Learn more Download now Shop now Shop now Shop now Shop now Learn More Shop now Shop now Learn more Shop Fire Shop Kindle Learn More Shop now Shop now Learn more

Format: Audio CD|Change
Price:£9.98+ Free shipping with Amazon Prime

on 1 December 2017
0Comment|Was this review helpful to you? Report abuse
on 1 June 2017
Perfect wind down
0Comment|Was this review helpful to you? Report abuse
on 18 June 2007
There must be a track for just about every kind of music lover on this album. I discovered it when I was 14, a bit young to attend the Orbital raves but I have not stopped listening to it since. The "green" album begins with an understated sparse, hypnotic track (The Moebius) which invites Kraftwerk-style contemplation of machines and men, followed by "Speed Freak", which clicks and clatters away in an 80's funk style before opening into "Oolaa" - has anybody noticed that sample from War of The Worlds? Slightly menacing, bleeping its way into a Desert Storm which is a dubbed-out, wavering whirlwind of bleary synth sounds and piano stabs. Fahrenheit 303 starts life as a patter of percussion before metamorphosizing into a jazzy, funk-oriented monster of warm bass and trancey keyboards. After that, it's all metallic clonking, clanking and early gurgly 303 noises in Steel Cube Idolatry, in fact it sounds like the Hartnoll brothers were playing drums on the Eiffel Tower - a precursor for "Are We Here" which would be yet another epic four years later. High Rise comes next, perhaps this is the only track on the album that could be said to have aged. A bouncy drum and bass pattern oscillates between hip hop and funk, followed by an ascension of bleeps which twist and turn before reaching what is, for me, the highlight of the 90's and all electronic music since then - the spiritual sounding introduction to Chime which would become their signature tune. Not surprising as this live version is truly fantastic. I love the piano break in the middle before the original tune kicks back in, the two patterns overlapping like lay lines. Brilliant! Chime bleeds clicking and clanking into Midnight which is a very strong track, one for the nighttime - try it in the car. And to smear the listener with a final, heavy dose of full-fat cream, without trying to sound overtly sexual, the final anthem, Belfast, is quite simply a beautiful ending to a fantastic, ground-breaking album - all the way back from 1991!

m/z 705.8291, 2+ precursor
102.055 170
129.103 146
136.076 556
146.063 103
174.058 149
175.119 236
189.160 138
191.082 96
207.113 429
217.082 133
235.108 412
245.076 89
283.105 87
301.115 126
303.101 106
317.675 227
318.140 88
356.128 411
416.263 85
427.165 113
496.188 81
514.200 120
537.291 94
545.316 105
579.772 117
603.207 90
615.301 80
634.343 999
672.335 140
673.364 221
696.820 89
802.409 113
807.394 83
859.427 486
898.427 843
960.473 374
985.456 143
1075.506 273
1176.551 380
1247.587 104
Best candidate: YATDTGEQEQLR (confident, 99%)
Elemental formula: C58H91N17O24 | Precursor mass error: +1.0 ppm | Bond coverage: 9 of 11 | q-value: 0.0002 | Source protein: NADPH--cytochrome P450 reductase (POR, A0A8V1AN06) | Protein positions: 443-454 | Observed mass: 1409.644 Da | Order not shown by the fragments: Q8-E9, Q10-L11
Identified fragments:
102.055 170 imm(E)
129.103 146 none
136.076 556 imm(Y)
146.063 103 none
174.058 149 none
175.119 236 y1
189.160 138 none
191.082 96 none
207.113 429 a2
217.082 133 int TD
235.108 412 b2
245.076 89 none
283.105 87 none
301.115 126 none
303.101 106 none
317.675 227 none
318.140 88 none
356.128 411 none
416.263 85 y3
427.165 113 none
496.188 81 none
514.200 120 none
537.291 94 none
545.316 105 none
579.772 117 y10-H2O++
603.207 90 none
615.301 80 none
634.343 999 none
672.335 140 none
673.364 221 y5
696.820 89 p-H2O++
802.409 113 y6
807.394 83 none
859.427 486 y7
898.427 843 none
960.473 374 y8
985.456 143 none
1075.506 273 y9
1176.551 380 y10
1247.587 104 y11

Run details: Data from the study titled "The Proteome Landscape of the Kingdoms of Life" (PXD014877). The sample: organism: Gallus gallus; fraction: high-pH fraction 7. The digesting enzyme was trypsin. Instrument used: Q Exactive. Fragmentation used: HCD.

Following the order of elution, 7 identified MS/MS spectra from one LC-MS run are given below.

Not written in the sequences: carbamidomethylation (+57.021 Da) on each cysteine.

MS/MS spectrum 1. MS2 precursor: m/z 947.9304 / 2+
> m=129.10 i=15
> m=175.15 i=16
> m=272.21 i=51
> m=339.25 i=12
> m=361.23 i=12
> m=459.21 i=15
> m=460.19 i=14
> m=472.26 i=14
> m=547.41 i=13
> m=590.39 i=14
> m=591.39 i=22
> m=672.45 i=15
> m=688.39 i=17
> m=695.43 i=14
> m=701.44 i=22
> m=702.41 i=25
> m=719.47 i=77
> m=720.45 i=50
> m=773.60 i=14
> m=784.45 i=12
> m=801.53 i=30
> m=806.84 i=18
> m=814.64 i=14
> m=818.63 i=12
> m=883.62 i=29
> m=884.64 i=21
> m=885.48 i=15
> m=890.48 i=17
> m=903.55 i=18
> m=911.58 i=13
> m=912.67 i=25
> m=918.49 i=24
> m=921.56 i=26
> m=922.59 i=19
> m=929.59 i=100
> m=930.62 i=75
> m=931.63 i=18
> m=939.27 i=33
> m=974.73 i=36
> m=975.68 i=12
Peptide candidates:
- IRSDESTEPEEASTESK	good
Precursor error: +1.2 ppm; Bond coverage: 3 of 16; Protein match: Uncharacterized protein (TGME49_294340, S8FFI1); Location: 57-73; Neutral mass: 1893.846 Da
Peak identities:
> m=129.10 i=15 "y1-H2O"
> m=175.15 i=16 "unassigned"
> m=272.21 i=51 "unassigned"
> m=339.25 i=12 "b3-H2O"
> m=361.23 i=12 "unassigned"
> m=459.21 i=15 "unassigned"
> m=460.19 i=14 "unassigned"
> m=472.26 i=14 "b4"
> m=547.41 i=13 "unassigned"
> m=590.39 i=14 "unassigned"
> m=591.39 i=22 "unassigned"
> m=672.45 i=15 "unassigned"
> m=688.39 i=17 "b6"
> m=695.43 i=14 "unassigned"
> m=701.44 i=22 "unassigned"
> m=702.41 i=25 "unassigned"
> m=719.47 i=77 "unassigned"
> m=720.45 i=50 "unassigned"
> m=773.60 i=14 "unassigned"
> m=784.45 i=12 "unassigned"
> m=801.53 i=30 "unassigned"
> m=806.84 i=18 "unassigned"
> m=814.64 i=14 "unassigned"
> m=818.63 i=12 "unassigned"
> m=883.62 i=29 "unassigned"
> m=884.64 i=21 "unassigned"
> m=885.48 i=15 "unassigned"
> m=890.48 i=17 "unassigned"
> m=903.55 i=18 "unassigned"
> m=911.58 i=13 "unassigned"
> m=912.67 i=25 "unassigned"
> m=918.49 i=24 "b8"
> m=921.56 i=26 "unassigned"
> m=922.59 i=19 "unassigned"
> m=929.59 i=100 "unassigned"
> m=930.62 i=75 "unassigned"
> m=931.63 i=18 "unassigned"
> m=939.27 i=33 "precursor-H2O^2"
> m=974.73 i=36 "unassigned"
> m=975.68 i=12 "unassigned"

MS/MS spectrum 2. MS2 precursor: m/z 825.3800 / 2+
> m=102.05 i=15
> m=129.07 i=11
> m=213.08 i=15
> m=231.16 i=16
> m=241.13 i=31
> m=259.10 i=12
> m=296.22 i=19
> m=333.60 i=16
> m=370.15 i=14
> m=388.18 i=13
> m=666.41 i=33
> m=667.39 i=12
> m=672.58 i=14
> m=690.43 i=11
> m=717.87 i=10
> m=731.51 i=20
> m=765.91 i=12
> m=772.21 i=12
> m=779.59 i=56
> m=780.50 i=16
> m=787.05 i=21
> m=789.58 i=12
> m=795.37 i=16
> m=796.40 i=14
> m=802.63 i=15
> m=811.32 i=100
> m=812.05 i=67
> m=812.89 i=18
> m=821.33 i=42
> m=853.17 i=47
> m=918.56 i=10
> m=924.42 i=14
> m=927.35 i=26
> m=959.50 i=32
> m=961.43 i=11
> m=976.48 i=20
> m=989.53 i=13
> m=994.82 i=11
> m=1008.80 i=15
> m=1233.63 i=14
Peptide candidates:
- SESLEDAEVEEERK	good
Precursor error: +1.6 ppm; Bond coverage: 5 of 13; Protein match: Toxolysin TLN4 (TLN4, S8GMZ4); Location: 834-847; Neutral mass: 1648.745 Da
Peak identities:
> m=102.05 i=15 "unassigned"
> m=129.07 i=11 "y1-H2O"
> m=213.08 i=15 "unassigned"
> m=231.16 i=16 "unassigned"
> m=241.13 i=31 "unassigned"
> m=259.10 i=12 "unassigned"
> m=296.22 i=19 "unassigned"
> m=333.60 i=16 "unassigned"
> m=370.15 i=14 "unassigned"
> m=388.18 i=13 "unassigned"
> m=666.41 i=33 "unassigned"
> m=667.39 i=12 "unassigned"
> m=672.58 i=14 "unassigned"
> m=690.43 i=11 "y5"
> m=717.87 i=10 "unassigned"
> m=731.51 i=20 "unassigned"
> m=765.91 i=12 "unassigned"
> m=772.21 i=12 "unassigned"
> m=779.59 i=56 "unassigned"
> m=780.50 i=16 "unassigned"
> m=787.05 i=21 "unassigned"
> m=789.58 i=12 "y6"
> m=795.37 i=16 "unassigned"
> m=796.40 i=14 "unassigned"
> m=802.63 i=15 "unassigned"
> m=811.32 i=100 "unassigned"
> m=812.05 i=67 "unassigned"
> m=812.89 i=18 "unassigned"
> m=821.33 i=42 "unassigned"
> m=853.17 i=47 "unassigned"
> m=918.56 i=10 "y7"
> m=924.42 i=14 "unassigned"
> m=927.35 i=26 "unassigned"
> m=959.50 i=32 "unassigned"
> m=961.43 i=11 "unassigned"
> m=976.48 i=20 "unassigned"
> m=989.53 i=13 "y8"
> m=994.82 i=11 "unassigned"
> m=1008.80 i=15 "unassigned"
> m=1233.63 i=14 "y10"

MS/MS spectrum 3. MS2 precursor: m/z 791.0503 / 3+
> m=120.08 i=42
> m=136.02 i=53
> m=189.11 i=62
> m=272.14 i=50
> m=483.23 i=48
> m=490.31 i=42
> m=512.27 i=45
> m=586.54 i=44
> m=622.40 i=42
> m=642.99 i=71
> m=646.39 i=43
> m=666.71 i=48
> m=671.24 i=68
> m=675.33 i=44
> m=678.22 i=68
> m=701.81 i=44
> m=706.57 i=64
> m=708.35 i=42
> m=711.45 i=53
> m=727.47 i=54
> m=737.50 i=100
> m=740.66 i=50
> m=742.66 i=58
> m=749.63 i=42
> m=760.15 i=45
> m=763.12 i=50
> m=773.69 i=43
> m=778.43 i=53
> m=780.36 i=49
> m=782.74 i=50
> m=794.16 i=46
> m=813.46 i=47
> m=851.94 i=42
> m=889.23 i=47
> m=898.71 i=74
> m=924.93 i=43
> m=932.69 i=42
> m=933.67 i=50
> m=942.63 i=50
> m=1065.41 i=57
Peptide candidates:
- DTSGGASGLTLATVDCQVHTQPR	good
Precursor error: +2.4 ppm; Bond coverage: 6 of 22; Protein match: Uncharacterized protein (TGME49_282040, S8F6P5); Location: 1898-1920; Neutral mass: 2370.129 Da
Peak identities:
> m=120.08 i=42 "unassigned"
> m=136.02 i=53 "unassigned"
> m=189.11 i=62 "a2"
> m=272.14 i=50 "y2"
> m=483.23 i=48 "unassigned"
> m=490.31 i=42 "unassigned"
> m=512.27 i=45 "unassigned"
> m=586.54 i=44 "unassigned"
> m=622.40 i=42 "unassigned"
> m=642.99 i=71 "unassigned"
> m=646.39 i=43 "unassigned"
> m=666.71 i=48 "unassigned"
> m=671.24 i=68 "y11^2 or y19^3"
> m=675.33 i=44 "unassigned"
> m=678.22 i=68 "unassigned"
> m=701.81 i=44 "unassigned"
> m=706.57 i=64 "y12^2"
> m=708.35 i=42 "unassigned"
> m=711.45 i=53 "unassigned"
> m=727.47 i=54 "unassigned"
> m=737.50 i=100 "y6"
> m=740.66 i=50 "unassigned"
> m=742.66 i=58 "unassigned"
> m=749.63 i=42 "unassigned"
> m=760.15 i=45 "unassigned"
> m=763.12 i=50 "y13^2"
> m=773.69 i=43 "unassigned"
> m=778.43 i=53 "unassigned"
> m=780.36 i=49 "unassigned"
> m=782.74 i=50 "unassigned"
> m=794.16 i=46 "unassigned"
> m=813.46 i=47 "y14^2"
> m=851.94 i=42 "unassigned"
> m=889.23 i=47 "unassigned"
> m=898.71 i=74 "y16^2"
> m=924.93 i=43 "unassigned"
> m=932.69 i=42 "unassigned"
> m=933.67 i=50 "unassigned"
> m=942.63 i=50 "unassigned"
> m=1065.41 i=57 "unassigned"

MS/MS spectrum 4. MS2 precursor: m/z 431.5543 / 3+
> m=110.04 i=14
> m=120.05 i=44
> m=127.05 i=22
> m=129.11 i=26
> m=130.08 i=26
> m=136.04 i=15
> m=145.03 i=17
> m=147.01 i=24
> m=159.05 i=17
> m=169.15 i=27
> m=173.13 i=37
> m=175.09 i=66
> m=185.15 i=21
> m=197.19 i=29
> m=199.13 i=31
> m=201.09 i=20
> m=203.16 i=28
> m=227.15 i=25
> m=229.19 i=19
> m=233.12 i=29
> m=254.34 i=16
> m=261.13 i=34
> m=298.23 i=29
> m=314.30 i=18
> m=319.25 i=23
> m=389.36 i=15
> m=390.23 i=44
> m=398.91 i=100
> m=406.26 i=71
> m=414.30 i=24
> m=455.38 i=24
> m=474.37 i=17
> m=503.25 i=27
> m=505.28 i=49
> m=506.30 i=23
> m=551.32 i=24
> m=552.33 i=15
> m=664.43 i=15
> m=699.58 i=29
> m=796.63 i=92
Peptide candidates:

This album will never die, and although I will, I'm taking this with me because Chime is my clock and I will never tire of its ticking. A must have.
0Comment| 5 people found this helpful. Was this review helpful to you? Report abuse
on 14 February 2004
Of the few techno full lengths to emerge from the mid-life of the british scene, this is easily one of the best. None of the LPs released in that era are very stylistically coherent, and this is no exception, so on first listen it sounds rather patchy. However, taken track by track it shows off brilliantly Orbital's early mastery of their machines.

It does have some flop tracks - but it has more great ones. Anyone who's ever listened to British techno has heard Orbital work their synth magic on 'Chime', but the slight ambient/symphonic streak present in tracks like 'Midnight (Live)', 'Belfast' and 'Desert Storm' is what marks Orbital out as both pioneers and masters of the early alternative/ambient techno sound.

(As a side note, you may wish to buy this for 'Speed Freak'. Along with N-joi's 'Adrenalin', it is a strong contender for the ultimate in acid house/techno excess)
0Comment| 8 people found this helpful. Was this review helpful to you? Report abuse
on 15 February 2002
The first of 6 albums, the 'green album' is where it all started for Orbital. Track 1 (The Moebius) really gets the clock-work ticking in executive orbital style. You get a feel for the quality from the outset and it continues throughout...ending in a triumphant climax...sheer bliss! (Belfast)
Not their most inspiring work but quality none the less...timeless.